A brief history of religious broadcasting in the UK

21 June 2023

The Sandford St Martin 2023 Awards ceremony was held in Manchester University’s Whitworth Hall. This is an excerpt from the printed programme. 

When John Reith, the first Director General of the British Broadcasting Corporation, took up his appointment at the BBC in December 1922, he brought baggage. The son of a minister with the Free Church of Scotland, Reith was open in his ambition that among the public services on offer the BBC should promote the ‘stated and official religion of the country’: Christianity. So it was that religion was there at the start of the BBC, and that within four years the BBC’s schedule included an evening sermon, a monthly children’s service, weekly Bible readings, a religious ‘good cause’ appeal, and regular evensong from Westminster Abbey for the benefit of the sick.  

Reith was supported in this by the newly appointed Central Religious Advisory Committee (CRAC). Consisting of representatives from the ‘mainstream’ churches CRAC was initially formed to help advise on suitable speakers for the BBC’s evening sermons but it wasn’t long before the expanded their remit to include helping to ‘make Britain a more Christian country’ through broadcasting. Such was their influence that until WWII, Sunday programming schedules on BBC radio and TV were dominated by religious programming. It wasn’t until the rules were loosened for the purported benefit of the troops that less reverent and more controversial content jazz or comedy were allowed.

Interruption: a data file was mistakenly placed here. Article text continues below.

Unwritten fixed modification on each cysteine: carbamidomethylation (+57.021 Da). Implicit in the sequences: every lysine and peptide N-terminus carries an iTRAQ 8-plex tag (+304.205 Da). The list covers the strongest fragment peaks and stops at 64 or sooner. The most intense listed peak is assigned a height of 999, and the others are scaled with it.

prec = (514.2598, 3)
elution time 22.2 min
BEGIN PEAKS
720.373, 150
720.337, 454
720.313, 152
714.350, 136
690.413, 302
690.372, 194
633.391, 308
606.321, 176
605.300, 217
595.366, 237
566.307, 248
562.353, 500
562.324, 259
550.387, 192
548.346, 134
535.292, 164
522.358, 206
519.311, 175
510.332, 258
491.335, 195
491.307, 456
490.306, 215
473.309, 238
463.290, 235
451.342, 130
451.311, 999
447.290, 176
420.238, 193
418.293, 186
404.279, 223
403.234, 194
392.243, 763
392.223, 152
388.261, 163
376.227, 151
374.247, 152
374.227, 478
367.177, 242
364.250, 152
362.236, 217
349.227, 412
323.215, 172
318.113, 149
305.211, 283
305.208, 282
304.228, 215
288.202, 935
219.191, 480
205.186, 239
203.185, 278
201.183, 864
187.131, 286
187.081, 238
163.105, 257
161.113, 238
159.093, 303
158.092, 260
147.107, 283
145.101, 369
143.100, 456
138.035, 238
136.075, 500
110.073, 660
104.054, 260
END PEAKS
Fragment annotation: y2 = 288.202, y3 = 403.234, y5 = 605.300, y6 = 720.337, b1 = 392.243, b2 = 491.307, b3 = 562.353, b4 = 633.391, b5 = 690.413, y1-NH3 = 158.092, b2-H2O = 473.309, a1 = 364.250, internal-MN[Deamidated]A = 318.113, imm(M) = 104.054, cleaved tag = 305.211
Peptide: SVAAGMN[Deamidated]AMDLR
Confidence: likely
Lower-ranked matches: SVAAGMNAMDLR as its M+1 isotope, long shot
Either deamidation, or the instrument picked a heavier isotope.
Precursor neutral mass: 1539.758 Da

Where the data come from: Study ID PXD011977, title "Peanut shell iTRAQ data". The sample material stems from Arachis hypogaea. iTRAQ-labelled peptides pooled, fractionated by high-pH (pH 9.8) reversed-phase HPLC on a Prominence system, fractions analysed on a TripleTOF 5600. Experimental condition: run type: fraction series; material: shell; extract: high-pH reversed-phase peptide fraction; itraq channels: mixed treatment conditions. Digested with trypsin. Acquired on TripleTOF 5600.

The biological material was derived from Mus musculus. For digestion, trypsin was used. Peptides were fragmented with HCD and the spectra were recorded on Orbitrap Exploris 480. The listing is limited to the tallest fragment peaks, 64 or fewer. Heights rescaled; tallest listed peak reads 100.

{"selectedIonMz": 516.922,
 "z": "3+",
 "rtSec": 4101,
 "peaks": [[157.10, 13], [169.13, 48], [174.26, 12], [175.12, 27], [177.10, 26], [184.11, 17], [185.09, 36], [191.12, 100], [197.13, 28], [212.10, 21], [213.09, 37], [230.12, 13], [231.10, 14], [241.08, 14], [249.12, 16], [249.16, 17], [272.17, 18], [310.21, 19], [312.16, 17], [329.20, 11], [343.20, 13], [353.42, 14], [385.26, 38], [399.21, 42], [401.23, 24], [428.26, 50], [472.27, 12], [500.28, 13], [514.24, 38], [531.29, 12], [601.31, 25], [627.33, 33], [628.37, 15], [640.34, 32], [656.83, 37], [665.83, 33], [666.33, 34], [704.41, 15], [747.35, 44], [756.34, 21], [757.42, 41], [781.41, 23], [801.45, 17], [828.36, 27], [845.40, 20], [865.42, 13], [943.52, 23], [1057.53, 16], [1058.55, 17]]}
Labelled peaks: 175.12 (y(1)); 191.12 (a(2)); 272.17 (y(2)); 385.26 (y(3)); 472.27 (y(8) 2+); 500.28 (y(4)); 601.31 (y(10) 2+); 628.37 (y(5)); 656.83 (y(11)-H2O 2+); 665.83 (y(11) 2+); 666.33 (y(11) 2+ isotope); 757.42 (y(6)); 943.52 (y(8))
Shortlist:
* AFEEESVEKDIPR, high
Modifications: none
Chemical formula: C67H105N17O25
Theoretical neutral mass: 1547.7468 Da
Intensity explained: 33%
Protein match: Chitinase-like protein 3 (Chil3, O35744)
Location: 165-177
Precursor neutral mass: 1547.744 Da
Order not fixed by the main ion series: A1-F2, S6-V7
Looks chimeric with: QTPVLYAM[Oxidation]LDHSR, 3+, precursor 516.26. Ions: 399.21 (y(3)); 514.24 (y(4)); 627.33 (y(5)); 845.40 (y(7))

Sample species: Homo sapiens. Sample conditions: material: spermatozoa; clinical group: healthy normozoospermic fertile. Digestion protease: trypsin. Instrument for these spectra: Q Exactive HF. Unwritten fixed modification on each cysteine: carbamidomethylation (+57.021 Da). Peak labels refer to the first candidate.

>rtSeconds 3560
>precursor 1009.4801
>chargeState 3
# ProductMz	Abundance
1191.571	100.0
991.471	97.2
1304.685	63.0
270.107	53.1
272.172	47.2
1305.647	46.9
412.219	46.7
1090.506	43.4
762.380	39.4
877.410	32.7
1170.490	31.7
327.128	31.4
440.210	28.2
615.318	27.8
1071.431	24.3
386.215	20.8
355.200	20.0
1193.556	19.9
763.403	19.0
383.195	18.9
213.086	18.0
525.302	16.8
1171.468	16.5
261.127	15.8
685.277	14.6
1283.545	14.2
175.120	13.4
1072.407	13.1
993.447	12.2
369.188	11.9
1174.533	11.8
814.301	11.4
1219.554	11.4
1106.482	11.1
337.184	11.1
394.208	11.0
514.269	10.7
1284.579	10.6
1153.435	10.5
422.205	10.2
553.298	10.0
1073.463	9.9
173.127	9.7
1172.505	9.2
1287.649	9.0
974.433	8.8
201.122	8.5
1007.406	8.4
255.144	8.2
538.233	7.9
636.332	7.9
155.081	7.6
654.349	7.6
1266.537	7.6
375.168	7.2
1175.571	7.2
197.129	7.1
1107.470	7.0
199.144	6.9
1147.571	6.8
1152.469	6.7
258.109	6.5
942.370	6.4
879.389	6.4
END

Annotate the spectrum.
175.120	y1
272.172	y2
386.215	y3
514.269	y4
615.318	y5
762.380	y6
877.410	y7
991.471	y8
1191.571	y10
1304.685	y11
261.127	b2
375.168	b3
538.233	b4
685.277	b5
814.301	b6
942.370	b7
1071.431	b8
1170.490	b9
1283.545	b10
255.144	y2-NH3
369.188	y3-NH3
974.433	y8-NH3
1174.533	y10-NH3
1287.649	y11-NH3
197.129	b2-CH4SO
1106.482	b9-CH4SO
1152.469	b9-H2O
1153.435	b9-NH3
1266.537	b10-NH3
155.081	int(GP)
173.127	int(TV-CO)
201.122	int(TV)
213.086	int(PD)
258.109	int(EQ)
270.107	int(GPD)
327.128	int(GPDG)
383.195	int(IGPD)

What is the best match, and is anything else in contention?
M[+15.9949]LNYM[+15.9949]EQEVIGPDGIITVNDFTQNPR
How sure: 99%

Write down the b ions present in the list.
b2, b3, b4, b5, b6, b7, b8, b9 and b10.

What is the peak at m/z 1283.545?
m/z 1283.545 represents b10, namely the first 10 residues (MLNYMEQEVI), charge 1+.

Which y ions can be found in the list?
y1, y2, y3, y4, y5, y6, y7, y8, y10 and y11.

By the time the commercially-funded ITV hit the airwaves in 1955, these changes had inspired a degree of moral panic among some. It was not uncommon for politicians or church leaders to utter grim warnings of the tsunami of empty entertainment threatening to swamp British audiences. In this attempt to hold back the tide, British broadcasting’s King Canute was Herbrand Sackville, the government minister responsible for television under Churchill. In 1955, guided by the view of the churches he introduced legislation that meant a pause in TV broadcasting on Sunday evenings so not to clash with church services and included a ban on children’s programmes between 2 pm and 4 pm lest TV proved too tempting an alternative to Sunday school.  

These restrictions didn’t last. By 1960 nearly three-quarters of British households had a television set. Audiences were keen to be entertained; advertisers were keen to sell their wares alongside programmes like Armchair Theatre, Saturday Night at the London Palladium or Double Your Money; and ITV was keen to accommodate both. Sackville was no longer in government and ITV’s lawyers got his successor to agree that so long as there were “closed periods” on TV reserved for God, then Sundays might also feature different kinds of entertainment. Thus was “the God slot” born.